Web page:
Euromonitor’s global trends report, revisited

Since the research was released in January, some trends have accelerated and others have stalled.
Retail, shopping, consumers

Every year, Euromonitor International lays out the top ten consumer-driven trends expected to have the most significant impact on businesses around the world.

Since releasing its findings for 2020 in January, the market research firm has set out to understand the short- and long-term effects COVID-19 will have on those previously noted global trends. Nearly all of the top ten trends have been impacted in some way, notes Euromonitor’s Alison Angus, head of lifestyles, in a webinar published this week.

“We’re all experiencing dramatic upheaval and disruption. Life, as we knew it, has certainly changed, at least for now,” she says. “Consumers are fearful, they’re anxious. Many have been forced into quarantine, isolation and lockdown, and for many, that’s led them to take stock and reevaluate their life priorities, their habits and behaviours, some of which, for sure, will have lasting effects.”

Multifunctional homes

The pandemic has accelerated the rise of multifunctional homes, already one of the more pronounced trends expected for this year.

Pre-pandemic, the firm observed people were turning their homes into multifunctional spaces. Cocooning was already on the rise, as high-speed internet and technological advances made it easier for consumers to work, shop, play and exercise from home.

“Then we had the bang moment,” says Angus.

Work, school and educational forums, such as fitness and cooking classes, have moved online, practically overnight. “We’re partying at home, we’re partying alone and online,” she says. “Social media has actually become our social life. Instead of using these platforms to promote ourselves, like we used to, we’re using them to stay connected with others.”

In short, the pandemic has largely accelerated a movement whose impact was already fairly dramatic and far-reaching. “And it’s here to stay,” Angus notes. “It may not be in such an extreme form as we’re living right now, but for sure, as consumers resurface, they will have changed some of their at-home habits.”

For example, Zoom, the remote conferencing services company, has surged in popularity since the pandemic began. It’s success is not only the result of more people working from home, either. The platform has also captured a social audience, notes Euromonitor, with many people now choosing it to host virtual game nights, get-togethers, happy hours and parties.

Going forward, it will be even more important for businesses to facilitate consumers’ need and desire to do more from their homes.

Flexible and personalized transportation

Meanwhile, the coronavirus has “all but stalled” the trend towards more flexible and personalized transportation – at least for now.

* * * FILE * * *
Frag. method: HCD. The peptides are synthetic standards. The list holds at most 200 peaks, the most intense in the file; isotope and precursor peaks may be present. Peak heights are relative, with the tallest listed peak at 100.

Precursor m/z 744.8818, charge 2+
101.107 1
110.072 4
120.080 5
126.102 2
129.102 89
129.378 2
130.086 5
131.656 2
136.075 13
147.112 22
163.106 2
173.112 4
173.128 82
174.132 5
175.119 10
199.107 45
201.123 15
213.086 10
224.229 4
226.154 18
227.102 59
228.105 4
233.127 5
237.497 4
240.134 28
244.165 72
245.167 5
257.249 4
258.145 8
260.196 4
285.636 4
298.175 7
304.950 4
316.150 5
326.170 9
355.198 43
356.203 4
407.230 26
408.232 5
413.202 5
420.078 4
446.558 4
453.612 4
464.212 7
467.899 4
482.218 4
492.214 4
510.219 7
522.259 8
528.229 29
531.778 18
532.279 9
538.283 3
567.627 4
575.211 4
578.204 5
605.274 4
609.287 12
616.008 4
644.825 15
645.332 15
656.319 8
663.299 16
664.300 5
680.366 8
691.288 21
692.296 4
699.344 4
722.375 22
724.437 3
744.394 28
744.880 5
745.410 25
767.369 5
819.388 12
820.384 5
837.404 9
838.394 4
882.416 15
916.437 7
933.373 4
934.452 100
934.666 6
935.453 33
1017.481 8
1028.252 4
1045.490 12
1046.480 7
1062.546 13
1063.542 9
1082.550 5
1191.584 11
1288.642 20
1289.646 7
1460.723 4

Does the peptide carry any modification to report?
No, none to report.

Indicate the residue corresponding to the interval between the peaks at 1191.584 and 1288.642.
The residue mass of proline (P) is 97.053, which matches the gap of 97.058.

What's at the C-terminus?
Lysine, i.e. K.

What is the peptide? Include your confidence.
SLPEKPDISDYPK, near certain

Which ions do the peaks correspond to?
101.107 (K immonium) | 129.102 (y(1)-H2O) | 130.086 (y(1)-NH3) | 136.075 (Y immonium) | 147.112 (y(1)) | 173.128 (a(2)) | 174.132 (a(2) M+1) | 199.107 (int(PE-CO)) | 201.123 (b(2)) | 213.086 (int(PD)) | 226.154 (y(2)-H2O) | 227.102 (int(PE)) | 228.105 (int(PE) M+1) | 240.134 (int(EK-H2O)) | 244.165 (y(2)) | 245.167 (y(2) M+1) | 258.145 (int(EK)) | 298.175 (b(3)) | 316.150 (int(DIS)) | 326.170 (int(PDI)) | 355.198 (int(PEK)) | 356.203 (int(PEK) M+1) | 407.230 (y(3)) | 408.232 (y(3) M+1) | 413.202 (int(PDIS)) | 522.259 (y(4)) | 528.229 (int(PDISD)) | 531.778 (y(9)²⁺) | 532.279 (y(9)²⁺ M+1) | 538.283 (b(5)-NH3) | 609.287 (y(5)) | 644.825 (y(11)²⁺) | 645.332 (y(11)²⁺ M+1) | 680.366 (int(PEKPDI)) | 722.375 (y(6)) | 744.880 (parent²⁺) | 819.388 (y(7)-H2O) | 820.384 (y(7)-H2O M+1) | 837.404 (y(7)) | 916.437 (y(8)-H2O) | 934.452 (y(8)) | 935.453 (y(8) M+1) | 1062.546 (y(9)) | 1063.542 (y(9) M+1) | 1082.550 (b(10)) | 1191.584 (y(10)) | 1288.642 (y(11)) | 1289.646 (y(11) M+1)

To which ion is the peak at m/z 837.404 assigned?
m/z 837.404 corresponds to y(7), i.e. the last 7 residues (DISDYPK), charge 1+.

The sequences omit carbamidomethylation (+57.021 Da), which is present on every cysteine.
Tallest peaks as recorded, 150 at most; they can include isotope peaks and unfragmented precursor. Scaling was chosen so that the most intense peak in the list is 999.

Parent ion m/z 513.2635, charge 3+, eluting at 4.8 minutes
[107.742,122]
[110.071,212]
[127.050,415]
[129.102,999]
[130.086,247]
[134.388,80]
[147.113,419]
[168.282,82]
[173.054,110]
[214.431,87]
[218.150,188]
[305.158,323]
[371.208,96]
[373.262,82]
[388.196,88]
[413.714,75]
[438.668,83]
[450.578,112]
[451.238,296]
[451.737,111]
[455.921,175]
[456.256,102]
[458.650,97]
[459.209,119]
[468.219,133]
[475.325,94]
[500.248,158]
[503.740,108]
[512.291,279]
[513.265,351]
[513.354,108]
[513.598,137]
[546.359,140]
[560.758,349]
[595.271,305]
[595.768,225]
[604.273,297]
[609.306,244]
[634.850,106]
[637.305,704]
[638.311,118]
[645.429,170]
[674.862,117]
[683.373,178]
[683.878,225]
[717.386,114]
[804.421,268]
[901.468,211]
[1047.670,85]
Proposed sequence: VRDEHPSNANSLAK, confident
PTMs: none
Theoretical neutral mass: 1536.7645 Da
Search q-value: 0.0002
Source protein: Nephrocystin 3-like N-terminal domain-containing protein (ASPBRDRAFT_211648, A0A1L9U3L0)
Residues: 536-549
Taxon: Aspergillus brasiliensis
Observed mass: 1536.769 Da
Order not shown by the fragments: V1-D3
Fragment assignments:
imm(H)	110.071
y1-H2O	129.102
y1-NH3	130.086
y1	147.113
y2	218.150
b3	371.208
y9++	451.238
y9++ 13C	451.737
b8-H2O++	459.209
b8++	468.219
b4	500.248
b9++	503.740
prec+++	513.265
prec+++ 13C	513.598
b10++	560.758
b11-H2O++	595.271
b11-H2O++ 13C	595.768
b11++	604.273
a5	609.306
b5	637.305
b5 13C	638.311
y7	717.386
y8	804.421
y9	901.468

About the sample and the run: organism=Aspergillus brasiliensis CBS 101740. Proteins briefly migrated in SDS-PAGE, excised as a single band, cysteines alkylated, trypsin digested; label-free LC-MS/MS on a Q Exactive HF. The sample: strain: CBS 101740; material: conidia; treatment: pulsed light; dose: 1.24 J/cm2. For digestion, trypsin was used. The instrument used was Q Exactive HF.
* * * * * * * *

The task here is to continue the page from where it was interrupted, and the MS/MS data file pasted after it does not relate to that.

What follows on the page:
Before the pandemic, consumers wanted transport options that enabled them to move around cities freely and easily and apps to help plan the best routes. They were also increasingly looking to purchase tickets on those platforms and “do all of this in the same place,” according to Euromonitor. “It’s all about getting from one place to the next in the easiest, most seamless and convenient and ideally personalized way.”

Now, transport needs have been limited by work-from-home policies, and those who do travel want to avoid crowded subways and streetcars. Many have returned to using their cars or to walking and cycling, and governments are encouraging them to do so. In Germany, some cities are creating pop-up cycle lanes that enable people to maintain social distancing.

In the future, Euromonitor predicts “frictionless mobility” will remain an important trend, as consumers look for more seamless, personalized and sustainable transportation solutions. But for the next little while, even as consumers begin to resurface, they will return to their old habits with caution, and many will continue working from home.

“For companies, there’s this need to invest to remove or at least limit these health threats to reassure consumers and get their business back,” says Angus.

One brand that has succeeded is US-based e-scooter platform Wheels. As fears of contamination mounted, many companies in the transport sharing market suffered, notes Euromonitor. To assuage these concerns, Wheels worked with NanoSeptic, a company that manufactures self-cleaning surface products, to create a self-cleaning skin to keep its bike handles sanitized and clean. It has also adjusted its rental pricing, providing extra incentive to regular users.

Photo credit: Krisztina Papp via Unsplash